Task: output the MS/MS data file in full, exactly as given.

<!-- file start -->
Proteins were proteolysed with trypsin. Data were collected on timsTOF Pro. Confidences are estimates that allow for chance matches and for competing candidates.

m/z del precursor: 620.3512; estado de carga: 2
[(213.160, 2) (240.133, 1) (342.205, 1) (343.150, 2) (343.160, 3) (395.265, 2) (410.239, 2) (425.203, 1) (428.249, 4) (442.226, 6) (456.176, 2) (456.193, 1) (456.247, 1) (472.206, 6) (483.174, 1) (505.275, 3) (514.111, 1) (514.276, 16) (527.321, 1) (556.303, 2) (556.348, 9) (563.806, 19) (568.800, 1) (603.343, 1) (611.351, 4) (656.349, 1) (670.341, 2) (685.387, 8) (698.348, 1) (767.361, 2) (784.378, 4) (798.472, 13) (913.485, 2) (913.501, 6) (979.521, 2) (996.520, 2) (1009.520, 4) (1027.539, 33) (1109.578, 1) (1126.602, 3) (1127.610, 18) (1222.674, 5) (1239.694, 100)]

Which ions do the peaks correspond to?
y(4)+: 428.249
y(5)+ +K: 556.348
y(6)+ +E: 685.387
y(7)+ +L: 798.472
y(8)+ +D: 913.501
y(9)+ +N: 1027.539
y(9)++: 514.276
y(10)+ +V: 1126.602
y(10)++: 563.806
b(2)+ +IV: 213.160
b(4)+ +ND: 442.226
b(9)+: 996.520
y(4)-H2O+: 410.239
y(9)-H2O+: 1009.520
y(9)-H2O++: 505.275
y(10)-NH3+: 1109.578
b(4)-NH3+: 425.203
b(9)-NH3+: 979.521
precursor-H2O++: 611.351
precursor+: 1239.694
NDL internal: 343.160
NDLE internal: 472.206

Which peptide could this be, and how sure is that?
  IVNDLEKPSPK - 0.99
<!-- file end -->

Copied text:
Proteins were proteolysed with trypsin. Data were collected on timsTOF Pro. Confidences are estimates that allow for chance matches and for competing candidates.

m/z del precursor: 620.3512; estado de carga: 2
[(213.160, 2) (240.133, 1) (342.205, 1) (343.150, 2) (343.160, 3) (395.265, 2) (410.239, 2) (425.203, 1) (428.249, 4) (442.226, 6) (456.176, 2) (456.193, 1) (456.247, 1) (472.206, 6) (483.174, 1) (505.275, 3) (514.111, 1) (514.276, 16) (527.321, 1) (556.303, 2) (556.348, 9) (563.806, 19) (568.800, 1) (603.343, 1) (611.351, 4) (656.349, 1) (670.341, 2) (685.387, 8) (698.348, 1) (767.361, 2) (784.378, 4) (798.472, 13) (913.485, 2) (913.501, 6) (979.521, 2) (996.520, 2) (1009.520, 4) (1027.539, 33) (1109.578, 1) (1126.602, 3) (1127.610, 18) (1222.674, 5) (1239.694, 100)]

Which ions do the peaks correspond to?
y(4)+: 428.249
y(5)+ +K: 556.348
y(6)+ +E: 685.387
y(7)+ +L: 798.472
y(8)+ +D: 913.501
y(9)+ +N: 1027.539
y(9)++: 514.276
y(10)+ +V: 1126.602
y(10)++: 563.806
b(2)+ +IV: 213.160
b(4)+ +ND: 442.226
b(9)+: 996.520
y(4)-H2O+: 410.239
y(9)-H2O+: 1009.520
y(9)-H2O++: 505.275
y(10)-NH3+: 1109.578
b(4)-NH3+: 425.203
b(9)-NH3+: 979.521
precursor-H2O++: 611.351
precursor+: 1239.694
NDL internal: 343.160
NDLE internal: 472.206

Which peptide could this be, and how sure is that?
  IVNDLEKPSPK - 0.99